Some people have paid an extraordinarily high price. You have people who literally do not have enough to eat. The demand on food banks has skyrocketed. That's true all across the state. It's true here on Long Island and we encourage people who want to make donations, philanthropies who want to make donations, to make them for the purpose of food banks. You know this is a period where it gets very basic. Do you have housing and do you have food? Let's make sure no New Yorker goes hungry.
Also, as we go forward, we have been talking about the light at the end of the tunnel and we are dealing with it today in the here and now but we also have one eye on the future and when we finish getting through this, which we are, we have to start talking about building back better - not just building back - building back better. Same attitude we had here on Long Island after Superstorm Sandy, devastated Long Island, I said I don't want to just replace what was. We went through too much pain and we learned too much just to replace what was. Let's build back better, a new power grid, new more resilient homes, new more resilient roads so when Mother Nature comes back, and she will come back with a furry, we are in a better position because we learned from Superstorm Sandy. Let's do the same thing here.
What, do we really think this is the last time we are going to have a public health emergency? Does anyone really believe this is the last time like Superstorm Sandy? "Well, it's a once-in-500-year-flood." Yeah, sure once in 500 years. It happens three times a year now. This can't be once in 500 years. There are new rules. I believe there is going to be another public health emergency, different virus, this virus, some other public health emergency. Learn from this and build back better. We asked Eric Schmidt, who is a former CEO, executive chair of Google, who is very good at seeing issues and seeing possibilities to chair a commission for us to look at the situation and say how do we learn from this and how do we prepare going forward and we put together a Commission that is going to work with him that represents all aspects of the state, all aspects of the economy but I want them to get to work and I want them to come up with ideas. Let's make sure we are better for what we have gone through and start preparing for a new chapter in this saga.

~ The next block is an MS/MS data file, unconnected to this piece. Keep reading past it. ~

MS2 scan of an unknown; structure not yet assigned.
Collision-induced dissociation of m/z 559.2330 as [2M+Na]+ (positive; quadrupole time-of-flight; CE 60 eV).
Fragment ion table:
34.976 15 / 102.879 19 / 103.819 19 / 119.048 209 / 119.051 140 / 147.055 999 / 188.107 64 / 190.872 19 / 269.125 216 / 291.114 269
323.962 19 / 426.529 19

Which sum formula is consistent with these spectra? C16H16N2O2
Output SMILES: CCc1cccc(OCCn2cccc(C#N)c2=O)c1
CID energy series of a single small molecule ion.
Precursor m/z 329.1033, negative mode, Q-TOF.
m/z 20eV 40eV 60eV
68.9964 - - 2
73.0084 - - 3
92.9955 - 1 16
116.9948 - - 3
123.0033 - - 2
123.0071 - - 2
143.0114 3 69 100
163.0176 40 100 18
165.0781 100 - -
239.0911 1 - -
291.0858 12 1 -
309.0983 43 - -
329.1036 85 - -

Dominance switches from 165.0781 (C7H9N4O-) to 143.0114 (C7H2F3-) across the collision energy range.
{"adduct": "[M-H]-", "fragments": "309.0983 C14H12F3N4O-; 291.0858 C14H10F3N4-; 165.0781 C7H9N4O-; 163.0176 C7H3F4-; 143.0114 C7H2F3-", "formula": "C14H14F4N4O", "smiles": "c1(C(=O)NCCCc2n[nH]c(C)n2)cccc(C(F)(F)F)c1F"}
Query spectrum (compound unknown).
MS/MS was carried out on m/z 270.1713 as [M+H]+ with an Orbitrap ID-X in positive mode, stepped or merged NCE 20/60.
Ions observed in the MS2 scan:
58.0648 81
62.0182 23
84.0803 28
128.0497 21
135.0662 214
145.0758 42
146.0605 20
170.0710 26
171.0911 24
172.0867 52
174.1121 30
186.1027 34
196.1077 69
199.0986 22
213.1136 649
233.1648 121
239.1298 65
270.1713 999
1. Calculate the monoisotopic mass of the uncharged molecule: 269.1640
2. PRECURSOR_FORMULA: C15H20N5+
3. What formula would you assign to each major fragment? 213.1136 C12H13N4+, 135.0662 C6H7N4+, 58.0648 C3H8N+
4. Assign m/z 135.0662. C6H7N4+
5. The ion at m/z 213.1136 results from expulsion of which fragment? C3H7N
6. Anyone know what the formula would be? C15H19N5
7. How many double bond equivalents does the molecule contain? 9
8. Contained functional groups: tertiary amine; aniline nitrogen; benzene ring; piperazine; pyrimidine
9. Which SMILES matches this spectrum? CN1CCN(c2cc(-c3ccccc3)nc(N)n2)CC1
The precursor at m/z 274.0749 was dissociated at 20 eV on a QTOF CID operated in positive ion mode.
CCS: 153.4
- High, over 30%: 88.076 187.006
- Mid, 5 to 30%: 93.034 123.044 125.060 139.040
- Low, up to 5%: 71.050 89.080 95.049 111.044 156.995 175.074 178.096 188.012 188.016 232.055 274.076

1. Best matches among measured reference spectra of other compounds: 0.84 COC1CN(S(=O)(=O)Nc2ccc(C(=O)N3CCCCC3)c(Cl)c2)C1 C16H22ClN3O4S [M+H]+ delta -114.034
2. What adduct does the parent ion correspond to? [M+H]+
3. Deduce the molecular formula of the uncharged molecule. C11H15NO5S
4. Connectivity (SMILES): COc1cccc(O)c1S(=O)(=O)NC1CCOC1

We are writing history in New York. We are writing history in America. That's what we are doing. We are writing history for a whole modern day governmental and societal response. Chapter one was dealing with the emergency - stabilizing the health crisis. That was chapter one. We have just about completed chapter one. We have started chapter two which is reopening after you have stabilized health crisis. And we are starting to write chapter two. Chapter three, which we are going to begin preparing for soon is rebuilding and recreating the economy. I don't believe this economy just bounces back. I don't believe it is going to be enough just to go back to where the economy was. Too many small businesses have closed. You will see many of these corporations are going to use this as an opportunity to lay off workers. I believe that. Many businesses who have gone through this period where workers were at home. They had fewer workers. They used more technology and they are going to decide that "Well, we don't need as many workers." That is going to happen. You will have people who decide I don't want to go back to work. I would rather stay home and do it from home.